Round Two: Reassignment of Voters for candidates who missed 15% in a precinct
Assuming Buttigieg doesn’t fade further than polls are indicating, and reaches viability in most precincts, he stands to pick up the most from other candidates. He’s a strong possibility for many Klobuchar voters, acceptable to some Warren voters–according to the final Emerson poll, Warren is struggling in the IA-4 congressional district, and is appealing to some Yang voters.
He benefits from being spread more evenly across the state than his competitors, and doesn’t have as drastic an age split as Sanders or Biden, or as much of an education split as Warren. Regardless of his viability after New Hampshire, Buttigieg is a very good Iowa candidate, and while I’m expecting him to fall short of winning, Iowans like him.
Round Three: Conversion of Round Two Votes to SDEs
If 2016 is any indication, Sanders will lose a bit on the conversion. He very likely had more actual supporters after Round Two on Caucus Day than Hillary Clinton. But you can only get so many SDEs from a given precinct, so him overloading a caucus on a campus wasn’t efficient. If he wins all three measurements like I’m expecting, nobody will care this time. He’ll have plenty to celebrate.
But this helps Buttigieg. He, like Biden and Klobuchar is relatively strong in rural areas that are a bit over-represented in the SDEs. Unlike Biden, he should reach viability in many of the caucuses near colleges, so he’ll get something from those, where Biden will get nothing. A candidate would rather get 17% in 6 precincts (after round two) than 20% in 5 and 0% in the sixth.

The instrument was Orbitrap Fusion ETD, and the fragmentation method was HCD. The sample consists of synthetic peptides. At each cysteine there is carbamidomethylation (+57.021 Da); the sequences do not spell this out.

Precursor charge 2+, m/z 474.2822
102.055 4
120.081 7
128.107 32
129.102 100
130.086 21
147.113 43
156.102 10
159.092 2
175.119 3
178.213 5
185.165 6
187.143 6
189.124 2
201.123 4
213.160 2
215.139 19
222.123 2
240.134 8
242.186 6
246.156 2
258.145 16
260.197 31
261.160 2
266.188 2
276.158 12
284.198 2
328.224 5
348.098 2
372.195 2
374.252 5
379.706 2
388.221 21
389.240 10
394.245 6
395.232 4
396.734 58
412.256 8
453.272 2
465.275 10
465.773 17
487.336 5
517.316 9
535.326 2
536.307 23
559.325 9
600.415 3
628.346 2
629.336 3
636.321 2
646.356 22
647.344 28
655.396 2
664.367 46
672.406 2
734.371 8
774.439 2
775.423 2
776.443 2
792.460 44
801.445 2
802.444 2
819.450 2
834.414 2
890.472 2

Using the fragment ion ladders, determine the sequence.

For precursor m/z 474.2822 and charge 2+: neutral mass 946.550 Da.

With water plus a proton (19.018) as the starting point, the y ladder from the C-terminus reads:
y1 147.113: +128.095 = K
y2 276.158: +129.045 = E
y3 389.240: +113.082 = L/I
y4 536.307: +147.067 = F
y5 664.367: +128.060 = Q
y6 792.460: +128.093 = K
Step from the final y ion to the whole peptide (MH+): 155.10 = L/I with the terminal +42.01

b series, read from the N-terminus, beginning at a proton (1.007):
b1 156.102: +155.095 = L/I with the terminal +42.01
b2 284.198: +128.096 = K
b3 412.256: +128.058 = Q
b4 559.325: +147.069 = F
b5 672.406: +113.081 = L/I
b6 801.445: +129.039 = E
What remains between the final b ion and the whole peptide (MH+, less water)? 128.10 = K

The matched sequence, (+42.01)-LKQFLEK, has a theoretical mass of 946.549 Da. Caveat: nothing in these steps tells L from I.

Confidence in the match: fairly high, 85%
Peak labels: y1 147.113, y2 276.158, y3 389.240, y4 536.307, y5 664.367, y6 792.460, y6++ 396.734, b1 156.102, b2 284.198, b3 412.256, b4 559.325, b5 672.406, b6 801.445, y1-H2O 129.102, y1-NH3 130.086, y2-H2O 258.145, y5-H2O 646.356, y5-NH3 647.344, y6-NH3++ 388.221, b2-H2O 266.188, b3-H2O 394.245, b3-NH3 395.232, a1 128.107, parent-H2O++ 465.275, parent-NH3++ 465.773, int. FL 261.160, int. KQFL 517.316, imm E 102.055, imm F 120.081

If IA-4 functions for Warren like campuses do Biden, she’ll take a little hit in the conversion too. Buttigieg has the Goldilocks arrangement here. If this prediction is correct, we’ll see a Battle of the Spin. Buttigieg would be the second place finisher, first among non-Democratic Socialists, under the way results have been posted for the past few decades. But Biden would have received noticeably more votes than Buttigieg as a first choice, and a few more as a second choice. He could reasonably argue he was the most popular moderate candidate.
Yang and Klobuchar would obviously focus on the first round results, especially given that’s all that matters going forward. If the prediction holds, it’s the end of Klobuchar as a serious candidate though. Yang will need to hope he does well in the next debate and New Hampshire decides to make him a bit more of a factor. He’s operating in his own lane and has a dedicated group of small donors, so his calculus is a bit different.
Warren would have some real thinking to do about how to format herself for the debate on Friday. Should Sanders get almost double the final support she does, New Hampshire is potentially ugly for her.
Ok. Enough speculation for now. Let’s see how my picks do. More importantly, we get some real results soon.